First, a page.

We met at an indoor badminton party I co-hosted, and I’m aware that’s not how most love stories start. He was cute, with a messy mop of wavy brown hair, and I was newly single. Actually, to be completely honest, he was in his early 20s, about 10 years my junior, and I was trying very hard to keep my hands to myself. But his nice-guy charm – he stayed behind to help clean up the half-full beer bottles and burger-stained paper plates – was winning. I smiled when a message from him popped up the next day on Facebook, requesting a private badminton audience.
Given the age difference, my new prospect resulted in immediate hassling by friends and family. “How’s his paper route going?” asked my brother. My friend José gave me a new nickname: “All Ages.” I had to police my Facebook wall, especially after another friend, Shawn, started writing one word – stroller – on a semi-regular basis. But it turns out that age was the least of our differences. When we met up for a drink, in a booth at the back corner of my favourite bar, he revealed his real secret.
“I don’t have a cellphone,” he said. I looked up from my vodka soda, wide-eyed and disbelieving. “Or internet access. Or a computer.” He shared a land line with roommates. He worked with his hands, packing and lifting in a warehouse, and he only checked his email every few days, at the library. When he wanted to listen to music, he would close his bedroom door, curl up on his bed and listen to a Discman with oversized headphones. I pictured a prison cell, cut off from modern technology, but he seemed so positively upbeat about it.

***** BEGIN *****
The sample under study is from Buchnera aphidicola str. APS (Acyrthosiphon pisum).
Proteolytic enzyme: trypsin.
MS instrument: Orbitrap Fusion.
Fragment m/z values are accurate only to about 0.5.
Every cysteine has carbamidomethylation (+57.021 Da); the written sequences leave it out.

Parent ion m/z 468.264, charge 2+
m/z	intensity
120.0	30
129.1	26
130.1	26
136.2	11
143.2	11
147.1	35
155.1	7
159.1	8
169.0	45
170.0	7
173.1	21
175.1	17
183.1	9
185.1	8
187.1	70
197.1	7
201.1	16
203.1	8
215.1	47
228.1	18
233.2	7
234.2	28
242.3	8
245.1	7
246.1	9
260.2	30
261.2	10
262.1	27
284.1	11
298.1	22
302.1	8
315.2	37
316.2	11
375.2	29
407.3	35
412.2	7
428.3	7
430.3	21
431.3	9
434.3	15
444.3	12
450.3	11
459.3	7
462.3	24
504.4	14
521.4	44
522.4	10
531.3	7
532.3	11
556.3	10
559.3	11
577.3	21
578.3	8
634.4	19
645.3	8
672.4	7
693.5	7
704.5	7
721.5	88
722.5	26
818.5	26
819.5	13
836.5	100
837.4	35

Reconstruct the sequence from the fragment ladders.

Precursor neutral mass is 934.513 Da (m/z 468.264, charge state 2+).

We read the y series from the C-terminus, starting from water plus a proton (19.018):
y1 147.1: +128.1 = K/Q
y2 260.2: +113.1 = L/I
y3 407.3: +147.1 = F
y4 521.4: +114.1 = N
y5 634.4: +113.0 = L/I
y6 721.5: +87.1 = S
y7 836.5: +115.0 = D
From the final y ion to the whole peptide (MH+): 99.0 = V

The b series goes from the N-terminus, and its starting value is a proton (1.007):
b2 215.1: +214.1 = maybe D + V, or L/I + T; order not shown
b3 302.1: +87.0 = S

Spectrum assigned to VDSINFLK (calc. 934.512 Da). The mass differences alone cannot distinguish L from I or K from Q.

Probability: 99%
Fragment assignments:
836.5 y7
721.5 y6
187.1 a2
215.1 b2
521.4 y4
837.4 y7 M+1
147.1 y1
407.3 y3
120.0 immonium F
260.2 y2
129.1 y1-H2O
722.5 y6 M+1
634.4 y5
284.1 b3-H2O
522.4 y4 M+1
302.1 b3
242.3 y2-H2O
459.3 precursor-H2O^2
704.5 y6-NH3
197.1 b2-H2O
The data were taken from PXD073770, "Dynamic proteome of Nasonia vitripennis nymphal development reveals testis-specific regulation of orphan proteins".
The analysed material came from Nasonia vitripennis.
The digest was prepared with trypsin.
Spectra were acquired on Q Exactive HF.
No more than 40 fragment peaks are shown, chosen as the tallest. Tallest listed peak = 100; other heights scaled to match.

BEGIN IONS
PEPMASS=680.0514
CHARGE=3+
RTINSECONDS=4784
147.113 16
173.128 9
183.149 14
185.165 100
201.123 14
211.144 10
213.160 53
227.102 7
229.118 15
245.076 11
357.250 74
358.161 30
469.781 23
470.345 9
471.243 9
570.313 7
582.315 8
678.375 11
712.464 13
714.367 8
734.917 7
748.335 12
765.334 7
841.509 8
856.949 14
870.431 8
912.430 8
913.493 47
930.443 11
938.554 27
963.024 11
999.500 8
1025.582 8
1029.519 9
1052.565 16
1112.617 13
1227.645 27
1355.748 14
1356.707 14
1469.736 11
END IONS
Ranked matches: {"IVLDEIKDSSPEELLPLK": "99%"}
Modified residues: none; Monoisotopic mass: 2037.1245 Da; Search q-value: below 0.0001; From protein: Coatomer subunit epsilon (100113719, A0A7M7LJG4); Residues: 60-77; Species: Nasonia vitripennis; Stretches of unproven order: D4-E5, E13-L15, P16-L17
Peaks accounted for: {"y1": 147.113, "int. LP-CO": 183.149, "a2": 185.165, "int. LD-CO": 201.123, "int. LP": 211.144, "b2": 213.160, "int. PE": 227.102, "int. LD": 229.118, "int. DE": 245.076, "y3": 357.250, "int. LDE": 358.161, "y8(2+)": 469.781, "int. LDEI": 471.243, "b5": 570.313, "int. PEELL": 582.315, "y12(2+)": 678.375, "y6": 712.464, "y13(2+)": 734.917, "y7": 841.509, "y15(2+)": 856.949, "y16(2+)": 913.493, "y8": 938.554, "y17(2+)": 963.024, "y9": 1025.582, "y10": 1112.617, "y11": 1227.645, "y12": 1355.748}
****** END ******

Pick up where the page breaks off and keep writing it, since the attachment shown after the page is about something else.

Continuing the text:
Still, I couldn’t believe this guy, barely out of his teens, was less plugged-in than me – and I don’t even have cable television or a driver’s licence. But later that night, after I wrestled my common sense to the ground and allowed him to walk me home, I found out that he had something to offer that was better than a cellphone. While he may have lacked modern technology, he more than made up for it in make-out technique.
We started to sort of see each other, every now and then, and it was different. Almost every relationship I’ve had in the last six or seven years has involved an early courtship of near-constant information exchange, where the first weeks or months are spent sending emails and text messages and then eagerly awaiting the replies. I would scan my phone while at dinner with family or having drinks with friends; I would break from work every five minutes to check my email, desperate for him to volley back and let me know I was on his mind.
But that wasn’t even an option with this guy. He couldn’t call or email me during the day, and he couldn’t ever send me a text message. And so I relaxed. When I saw him, he was completely focused on me – instead of pawing a BlackBerry – and when we weren’t together, I was less distracted from the other things in my life. I went to movies and my phone stayed silent in my purse instead of on vibrate in my pocket.
I felt smugly liberated from my habit of all-consuming dating. Instead of hanging off and analyzing the minutiae of our every exchange, I simply carried on.